Photo by Lisa Densmore
Fiddlehead ferns are one of spring's wild delicacies. If you pluck them just after they emerge from their subterranean slumber, but before they unfurl, they make a delicious, nutritious addition to any meal when grocery store vegetables look uninspiring.
Fiddleheads are so named because they look like the decorative scroll on the top of a violin. And they make sweet music on your taste buds. If you prepare them soon after harvesting them, they taste like a cross between a crispy string bean and young asparagus, and they're packed with Omega 3 and Omega 6 fatty acids, iron, potassium and fiber.
Any fern is a "fiddlehead" before it extends its fronds. Many are edible, though the ostrich fern (Matteuccia struthiopteris) commonly found in damp woodlands in the north-central and northeastern parts of North America produces the fiddlehead with the gourmet reputation. They are not cultivated, though some local grocery stores sell them for a short time in the early spring.
The best way to get fiddleheads is to find a patch in the woods and snap them off. Limit yourself to three per plant. Mature ostrich ferns usually produce seven scrolls, but over-picking kills the plant.
Many ferns resemble an ostrich fern. The bracken fern (Pteridium aquilinum) is carcinogenic, so it's important to know how to identify the right one. The fiddlehead of an ostrich fern is about an inch in diameter. An ostrich fern has a brown papery covering and a smooth stem. Though only an inch of the stem might poke above the ground, look for a deep U-shaped groove on the inside of the stem (the side under the scroll).
Before cooking fiddleheads, remove the brown papery skin and rinse them thoroughly. Some people eat fiddleheads raw though they contain a toxin that can give you a stomachache. Cooking destroys it. For best results, eat them as soon as possible after picking them. If you cover them, they might last a few days in the refrigerator, but their flavor is not as delicate and crunch not as crisp the longer you store them. Don't overcook them.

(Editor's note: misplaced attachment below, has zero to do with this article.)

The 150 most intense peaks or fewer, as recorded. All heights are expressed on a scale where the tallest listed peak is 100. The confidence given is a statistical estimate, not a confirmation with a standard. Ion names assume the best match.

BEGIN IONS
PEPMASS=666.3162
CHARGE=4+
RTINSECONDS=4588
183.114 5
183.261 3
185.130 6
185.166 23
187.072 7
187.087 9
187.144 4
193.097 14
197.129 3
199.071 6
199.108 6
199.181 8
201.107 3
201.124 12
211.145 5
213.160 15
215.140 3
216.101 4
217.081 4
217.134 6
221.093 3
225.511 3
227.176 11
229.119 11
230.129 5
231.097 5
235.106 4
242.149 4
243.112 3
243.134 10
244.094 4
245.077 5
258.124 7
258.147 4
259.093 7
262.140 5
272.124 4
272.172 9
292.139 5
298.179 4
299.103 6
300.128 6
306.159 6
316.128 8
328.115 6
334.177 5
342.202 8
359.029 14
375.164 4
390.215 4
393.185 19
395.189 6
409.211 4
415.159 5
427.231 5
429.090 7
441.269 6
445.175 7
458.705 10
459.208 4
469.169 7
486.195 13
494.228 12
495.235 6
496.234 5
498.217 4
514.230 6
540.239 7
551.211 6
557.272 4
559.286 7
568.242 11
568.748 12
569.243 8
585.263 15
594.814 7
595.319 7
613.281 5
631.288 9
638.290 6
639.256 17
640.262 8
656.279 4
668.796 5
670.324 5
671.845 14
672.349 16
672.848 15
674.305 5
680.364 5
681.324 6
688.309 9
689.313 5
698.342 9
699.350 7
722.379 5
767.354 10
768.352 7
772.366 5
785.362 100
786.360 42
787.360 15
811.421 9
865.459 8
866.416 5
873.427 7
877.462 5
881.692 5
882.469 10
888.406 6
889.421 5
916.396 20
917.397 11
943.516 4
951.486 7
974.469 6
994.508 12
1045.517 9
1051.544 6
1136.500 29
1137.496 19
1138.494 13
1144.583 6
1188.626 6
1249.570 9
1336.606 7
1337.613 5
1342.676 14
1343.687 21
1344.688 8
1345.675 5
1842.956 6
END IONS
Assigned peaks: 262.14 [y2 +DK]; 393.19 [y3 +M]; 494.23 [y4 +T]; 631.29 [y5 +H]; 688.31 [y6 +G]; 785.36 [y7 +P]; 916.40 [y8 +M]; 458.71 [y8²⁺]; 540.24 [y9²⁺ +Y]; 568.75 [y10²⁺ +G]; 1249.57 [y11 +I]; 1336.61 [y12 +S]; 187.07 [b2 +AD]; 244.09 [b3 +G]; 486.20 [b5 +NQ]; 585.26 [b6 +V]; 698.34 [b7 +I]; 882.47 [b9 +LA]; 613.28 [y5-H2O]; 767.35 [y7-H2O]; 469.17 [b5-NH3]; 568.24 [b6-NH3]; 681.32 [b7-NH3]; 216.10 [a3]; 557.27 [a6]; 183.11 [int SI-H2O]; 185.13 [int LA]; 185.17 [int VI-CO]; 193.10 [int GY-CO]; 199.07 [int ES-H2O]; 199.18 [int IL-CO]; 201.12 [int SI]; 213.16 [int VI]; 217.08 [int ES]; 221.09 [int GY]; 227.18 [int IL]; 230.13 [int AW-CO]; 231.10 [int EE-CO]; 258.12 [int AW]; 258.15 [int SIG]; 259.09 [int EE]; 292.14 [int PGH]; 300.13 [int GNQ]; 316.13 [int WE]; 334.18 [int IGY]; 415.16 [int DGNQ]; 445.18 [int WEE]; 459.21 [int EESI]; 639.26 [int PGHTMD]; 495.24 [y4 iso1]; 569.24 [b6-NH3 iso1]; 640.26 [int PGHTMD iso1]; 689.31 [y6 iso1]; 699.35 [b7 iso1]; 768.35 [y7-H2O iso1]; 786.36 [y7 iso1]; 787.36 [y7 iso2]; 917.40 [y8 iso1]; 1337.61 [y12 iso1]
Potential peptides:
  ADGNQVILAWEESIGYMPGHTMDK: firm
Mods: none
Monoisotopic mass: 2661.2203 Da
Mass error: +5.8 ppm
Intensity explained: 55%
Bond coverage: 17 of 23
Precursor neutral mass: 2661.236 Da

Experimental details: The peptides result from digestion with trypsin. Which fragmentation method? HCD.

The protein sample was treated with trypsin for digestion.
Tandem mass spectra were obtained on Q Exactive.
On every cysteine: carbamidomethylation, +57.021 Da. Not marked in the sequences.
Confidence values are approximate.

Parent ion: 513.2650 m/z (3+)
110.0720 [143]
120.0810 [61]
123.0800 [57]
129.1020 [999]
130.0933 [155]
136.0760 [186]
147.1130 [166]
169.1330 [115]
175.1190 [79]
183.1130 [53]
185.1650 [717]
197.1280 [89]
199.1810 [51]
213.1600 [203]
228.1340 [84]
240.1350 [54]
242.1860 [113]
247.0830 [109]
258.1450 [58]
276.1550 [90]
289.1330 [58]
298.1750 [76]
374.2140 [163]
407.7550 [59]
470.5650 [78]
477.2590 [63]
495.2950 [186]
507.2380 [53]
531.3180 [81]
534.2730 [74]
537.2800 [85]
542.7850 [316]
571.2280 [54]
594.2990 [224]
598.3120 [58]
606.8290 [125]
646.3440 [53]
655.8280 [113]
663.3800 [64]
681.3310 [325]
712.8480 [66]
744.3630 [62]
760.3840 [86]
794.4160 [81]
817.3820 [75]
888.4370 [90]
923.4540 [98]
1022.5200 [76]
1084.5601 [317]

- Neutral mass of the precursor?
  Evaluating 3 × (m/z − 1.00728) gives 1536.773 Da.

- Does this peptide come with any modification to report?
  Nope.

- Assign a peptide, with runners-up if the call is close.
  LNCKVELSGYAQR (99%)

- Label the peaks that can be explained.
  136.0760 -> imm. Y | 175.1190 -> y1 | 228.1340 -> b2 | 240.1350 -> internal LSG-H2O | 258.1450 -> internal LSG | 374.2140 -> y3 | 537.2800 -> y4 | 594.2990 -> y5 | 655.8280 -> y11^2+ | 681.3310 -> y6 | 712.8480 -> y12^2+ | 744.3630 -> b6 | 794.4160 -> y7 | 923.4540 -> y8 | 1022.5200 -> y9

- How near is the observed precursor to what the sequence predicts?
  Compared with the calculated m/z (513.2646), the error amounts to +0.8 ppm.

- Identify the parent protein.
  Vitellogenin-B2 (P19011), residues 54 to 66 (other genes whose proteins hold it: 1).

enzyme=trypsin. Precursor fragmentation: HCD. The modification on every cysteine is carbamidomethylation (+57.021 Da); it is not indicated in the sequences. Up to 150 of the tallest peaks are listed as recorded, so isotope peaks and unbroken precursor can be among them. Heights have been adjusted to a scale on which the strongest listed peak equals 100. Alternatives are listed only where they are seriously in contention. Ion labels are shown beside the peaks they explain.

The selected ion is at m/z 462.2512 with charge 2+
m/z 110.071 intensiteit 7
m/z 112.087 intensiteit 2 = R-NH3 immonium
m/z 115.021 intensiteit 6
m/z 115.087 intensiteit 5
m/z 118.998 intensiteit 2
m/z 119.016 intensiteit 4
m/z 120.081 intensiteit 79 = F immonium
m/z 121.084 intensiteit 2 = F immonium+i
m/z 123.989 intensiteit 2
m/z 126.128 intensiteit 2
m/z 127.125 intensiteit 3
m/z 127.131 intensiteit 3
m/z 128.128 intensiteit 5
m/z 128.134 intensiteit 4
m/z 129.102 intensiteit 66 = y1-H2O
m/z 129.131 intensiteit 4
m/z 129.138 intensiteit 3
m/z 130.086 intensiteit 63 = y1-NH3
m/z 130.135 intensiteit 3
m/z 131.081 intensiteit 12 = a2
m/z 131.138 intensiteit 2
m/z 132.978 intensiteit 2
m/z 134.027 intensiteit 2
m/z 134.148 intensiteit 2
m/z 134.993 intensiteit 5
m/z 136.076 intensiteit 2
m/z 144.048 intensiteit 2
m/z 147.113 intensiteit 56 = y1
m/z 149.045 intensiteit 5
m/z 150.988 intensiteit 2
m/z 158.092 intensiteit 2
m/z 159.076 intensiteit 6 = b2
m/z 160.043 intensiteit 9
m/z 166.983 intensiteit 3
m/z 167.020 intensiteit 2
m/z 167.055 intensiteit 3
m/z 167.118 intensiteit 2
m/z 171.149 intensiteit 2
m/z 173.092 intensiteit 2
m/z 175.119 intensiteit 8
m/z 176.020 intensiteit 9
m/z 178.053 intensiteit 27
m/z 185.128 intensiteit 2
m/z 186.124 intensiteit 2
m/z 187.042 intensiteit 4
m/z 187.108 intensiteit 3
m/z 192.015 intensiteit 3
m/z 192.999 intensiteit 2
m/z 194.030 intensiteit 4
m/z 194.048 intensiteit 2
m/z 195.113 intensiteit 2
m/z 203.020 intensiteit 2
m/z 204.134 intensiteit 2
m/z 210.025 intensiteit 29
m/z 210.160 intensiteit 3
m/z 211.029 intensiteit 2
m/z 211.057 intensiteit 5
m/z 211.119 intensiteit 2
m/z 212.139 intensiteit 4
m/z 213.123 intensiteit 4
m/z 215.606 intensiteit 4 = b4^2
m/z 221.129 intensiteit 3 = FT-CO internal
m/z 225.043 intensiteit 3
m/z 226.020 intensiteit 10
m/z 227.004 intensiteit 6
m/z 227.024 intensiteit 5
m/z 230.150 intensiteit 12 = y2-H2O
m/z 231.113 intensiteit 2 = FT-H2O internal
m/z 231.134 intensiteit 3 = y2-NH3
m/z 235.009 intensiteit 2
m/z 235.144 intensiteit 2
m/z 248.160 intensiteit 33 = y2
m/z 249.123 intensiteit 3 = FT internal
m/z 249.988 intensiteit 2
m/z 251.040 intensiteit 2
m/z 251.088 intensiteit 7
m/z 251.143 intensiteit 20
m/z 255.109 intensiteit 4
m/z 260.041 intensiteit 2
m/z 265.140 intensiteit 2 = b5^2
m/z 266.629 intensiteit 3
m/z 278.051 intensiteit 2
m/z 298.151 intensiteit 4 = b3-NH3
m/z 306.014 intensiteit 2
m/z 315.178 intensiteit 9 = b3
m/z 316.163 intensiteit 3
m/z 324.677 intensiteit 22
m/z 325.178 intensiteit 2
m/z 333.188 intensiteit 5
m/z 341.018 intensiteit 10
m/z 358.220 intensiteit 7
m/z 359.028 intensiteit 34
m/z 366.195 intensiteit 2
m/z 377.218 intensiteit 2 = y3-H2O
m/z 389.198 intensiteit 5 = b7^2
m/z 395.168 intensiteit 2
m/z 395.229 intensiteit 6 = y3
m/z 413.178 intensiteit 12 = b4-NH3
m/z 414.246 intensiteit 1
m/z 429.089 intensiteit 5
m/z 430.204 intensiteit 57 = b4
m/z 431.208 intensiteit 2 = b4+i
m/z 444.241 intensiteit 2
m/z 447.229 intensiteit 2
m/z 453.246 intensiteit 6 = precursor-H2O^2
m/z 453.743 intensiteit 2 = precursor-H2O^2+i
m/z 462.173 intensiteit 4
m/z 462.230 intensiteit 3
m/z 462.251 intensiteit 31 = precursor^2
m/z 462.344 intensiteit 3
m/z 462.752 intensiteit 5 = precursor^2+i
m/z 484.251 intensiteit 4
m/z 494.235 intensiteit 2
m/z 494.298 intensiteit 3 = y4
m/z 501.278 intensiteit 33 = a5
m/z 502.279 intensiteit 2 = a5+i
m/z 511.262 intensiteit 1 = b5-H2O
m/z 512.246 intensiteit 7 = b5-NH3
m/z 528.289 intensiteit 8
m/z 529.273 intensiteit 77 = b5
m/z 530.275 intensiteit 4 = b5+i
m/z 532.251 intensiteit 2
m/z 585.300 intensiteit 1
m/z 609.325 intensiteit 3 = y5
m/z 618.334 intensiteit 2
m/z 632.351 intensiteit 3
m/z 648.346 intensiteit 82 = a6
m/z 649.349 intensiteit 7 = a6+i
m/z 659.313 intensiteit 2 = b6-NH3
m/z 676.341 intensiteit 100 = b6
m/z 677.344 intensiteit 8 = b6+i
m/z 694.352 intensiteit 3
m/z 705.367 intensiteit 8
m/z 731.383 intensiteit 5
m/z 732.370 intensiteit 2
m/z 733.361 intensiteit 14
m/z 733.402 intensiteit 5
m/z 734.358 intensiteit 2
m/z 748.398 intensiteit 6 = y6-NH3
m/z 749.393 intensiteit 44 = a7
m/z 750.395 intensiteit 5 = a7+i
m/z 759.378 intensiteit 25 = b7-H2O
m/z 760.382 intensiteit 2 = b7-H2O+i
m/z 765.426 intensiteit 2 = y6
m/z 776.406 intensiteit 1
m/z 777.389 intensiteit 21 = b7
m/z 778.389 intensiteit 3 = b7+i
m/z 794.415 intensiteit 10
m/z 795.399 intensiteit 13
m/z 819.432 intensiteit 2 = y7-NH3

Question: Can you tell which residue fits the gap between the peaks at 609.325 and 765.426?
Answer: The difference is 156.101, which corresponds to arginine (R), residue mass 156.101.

Fiddleheads are traditionally steamed, blanched or boiled and eaten hot with hollandaise sauce or butter and lemon. They also can be chilled and added to salads, but there are many other ways to serve them.
If you happen upon a patch of ostrich ferns past their edible prime, remember the spot so you can come back next year, a little earlier before they unfurl. — Lisa Densmore
Garlic sautéed fiddleheads
A vegetable side dish prepared traditionally but with a small twist
- 4 cups fiddlehead ferns, trimmed and rinsed
- 2 teaspoons salt
- 2 tablespoons vegetable or olive oil
- 2 cloves garlic, finely minced
- 1 shallot or half a small onion, finely diced
- 1 tablespoon butter
- grated Parmesan cheese
In a large pot of boiling water, add 1½ teaspoons salt and the fiddleheads. Return to a boil and blanch for two minutes, then drain and rinse in cold water. In a large frying pan, heat the oil over medium heat. Add the garlic and shallot. Sauté for one minute. Add the fiddleheads, butter and ½ teaspoon salt, and sauté about five minutes. Sprinkle with Parmesan cheese and serve immediately. Serves 8
Feisty fiddleheads on angel hair pasta
A vegetarian main dish or pasta side dish with a little kick
- 4 cups fiddlehead ferns
- 1 pound angel hair pasta
- 3 tablespoons olive oil
- 1 sweet red, orange or yellow pepper, sliced into fine, short strips
- 1 onion, diced
- 1 garlic clove, minced
- 4-6 mushrooms (morels are best), sliced thinly
- 2 tablespoons salt
- ¼ teaspoon cayenne pepper or black pepper
- ¼ teaspoon Tabasco sauce or your favorite hot sauce
- ¼ teaspoon dried oregano
- ¼ teaspoon dried thyme
- ¼ teaspoon dried basil
- ½ cup chicken broth
- ½ cup grated Parmesan cheese
In a large pot of boiling water, add the fiddleheads and 1½ teaspoons salt. Return to a boil and blanch for two minutes, then drain and rinse in cold water. At the same time, heat a second large pot of water and boil the angel hair pasta al dente as you continue preparing the fiddleheads. When the pasta is done, drain it and place it in a large serving bowl.
In a large frying pan, heat the olive oil over medium heat. Sauté the onion and garlic for about one minute. Add the mushrooms and sauté another minute. Add the fiddleheads, sweet pepper strips, ½ teaspoon salt, cayenne pepper, hot sauce, oregano, thyme, basil and chicken broth. Simmer for another five minutes.
Toss the fiddlehead mixture, parmesan cheese and the angel hair pasta together in the large serving bowl. Sprinkle with paprika and serve immediately. Serves 6 to 8
Note: Add 1½ pounds of cooked shrimp for a delicious seafood version of this recipe.